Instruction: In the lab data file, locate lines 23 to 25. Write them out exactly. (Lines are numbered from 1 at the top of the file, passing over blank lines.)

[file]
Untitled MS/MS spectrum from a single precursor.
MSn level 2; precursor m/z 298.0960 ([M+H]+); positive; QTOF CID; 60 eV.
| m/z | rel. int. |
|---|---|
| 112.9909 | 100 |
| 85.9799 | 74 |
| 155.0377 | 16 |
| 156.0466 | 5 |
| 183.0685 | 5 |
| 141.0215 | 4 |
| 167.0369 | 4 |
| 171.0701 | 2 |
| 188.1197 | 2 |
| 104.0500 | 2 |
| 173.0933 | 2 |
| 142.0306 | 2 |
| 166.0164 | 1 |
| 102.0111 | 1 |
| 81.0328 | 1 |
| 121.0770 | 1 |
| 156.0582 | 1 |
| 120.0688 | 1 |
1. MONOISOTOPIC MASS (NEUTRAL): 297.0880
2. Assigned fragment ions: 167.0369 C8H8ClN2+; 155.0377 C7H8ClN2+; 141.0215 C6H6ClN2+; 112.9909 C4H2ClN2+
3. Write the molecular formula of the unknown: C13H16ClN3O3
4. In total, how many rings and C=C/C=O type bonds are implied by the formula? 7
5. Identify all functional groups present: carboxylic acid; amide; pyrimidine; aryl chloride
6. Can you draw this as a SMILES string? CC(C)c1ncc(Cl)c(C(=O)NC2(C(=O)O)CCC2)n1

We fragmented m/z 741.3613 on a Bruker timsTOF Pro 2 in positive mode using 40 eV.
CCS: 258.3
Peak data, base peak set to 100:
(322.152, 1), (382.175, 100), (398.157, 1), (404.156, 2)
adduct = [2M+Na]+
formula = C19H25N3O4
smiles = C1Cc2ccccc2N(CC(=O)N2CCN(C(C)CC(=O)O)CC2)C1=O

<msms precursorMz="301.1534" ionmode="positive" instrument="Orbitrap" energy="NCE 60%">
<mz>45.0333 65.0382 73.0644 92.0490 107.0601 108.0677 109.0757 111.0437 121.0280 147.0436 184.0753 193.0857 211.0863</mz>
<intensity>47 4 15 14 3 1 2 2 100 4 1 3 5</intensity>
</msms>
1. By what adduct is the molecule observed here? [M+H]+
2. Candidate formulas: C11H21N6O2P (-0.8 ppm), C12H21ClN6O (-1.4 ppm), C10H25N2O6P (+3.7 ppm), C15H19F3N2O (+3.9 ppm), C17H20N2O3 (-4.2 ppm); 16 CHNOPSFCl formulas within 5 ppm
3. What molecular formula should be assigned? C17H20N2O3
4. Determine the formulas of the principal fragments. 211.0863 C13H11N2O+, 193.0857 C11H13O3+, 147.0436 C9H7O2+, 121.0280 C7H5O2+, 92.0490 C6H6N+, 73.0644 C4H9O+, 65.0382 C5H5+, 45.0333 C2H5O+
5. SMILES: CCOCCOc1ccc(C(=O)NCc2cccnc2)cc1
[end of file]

1. MONOISOTOPIC MASS (NEUTRAL): 297.0880
2. Assigned fragment ions: 167.0369 C8H8ClN2+; 155.0377 C7H8ClN2+; 141.0215 C6H6ClN2+; 112.9909 C4H2ClN2+
3. Write the molecular formula of the unknown: C13H16ClN3O3